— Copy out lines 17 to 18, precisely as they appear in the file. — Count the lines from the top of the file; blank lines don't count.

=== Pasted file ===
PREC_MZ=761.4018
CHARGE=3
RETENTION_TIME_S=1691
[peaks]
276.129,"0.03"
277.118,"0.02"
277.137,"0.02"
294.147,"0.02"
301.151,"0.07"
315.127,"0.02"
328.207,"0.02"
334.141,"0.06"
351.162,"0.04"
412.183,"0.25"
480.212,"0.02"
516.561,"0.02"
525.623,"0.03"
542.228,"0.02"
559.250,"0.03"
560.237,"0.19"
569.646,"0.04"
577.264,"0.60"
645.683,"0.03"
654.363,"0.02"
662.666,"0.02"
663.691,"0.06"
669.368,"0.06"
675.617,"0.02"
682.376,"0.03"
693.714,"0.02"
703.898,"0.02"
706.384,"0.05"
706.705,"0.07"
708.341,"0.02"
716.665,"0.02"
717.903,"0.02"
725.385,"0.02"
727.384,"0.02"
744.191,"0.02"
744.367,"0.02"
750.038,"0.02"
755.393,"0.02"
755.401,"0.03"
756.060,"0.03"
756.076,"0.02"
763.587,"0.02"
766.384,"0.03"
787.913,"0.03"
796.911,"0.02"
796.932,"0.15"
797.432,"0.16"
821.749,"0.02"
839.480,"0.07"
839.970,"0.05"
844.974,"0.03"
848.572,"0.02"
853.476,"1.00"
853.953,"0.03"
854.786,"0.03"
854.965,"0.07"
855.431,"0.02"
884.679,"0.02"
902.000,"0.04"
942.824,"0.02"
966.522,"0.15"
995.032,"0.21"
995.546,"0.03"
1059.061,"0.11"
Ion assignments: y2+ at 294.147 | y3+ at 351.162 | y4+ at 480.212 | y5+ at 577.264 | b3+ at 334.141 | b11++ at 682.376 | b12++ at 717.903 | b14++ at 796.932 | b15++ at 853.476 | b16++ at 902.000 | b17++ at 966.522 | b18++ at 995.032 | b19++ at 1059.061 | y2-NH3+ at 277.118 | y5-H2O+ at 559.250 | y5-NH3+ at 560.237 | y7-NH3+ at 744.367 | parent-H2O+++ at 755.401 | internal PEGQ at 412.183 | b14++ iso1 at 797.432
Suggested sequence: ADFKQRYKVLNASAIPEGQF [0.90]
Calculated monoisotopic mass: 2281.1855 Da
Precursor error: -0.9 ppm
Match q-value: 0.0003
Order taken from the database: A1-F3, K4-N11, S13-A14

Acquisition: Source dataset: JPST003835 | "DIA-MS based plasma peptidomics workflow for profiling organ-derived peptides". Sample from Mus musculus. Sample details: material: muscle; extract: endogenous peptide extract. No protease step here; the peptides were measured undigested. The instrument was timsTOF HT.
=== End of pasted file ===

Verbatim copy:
525.623,"0.03"
542.228,"0.02"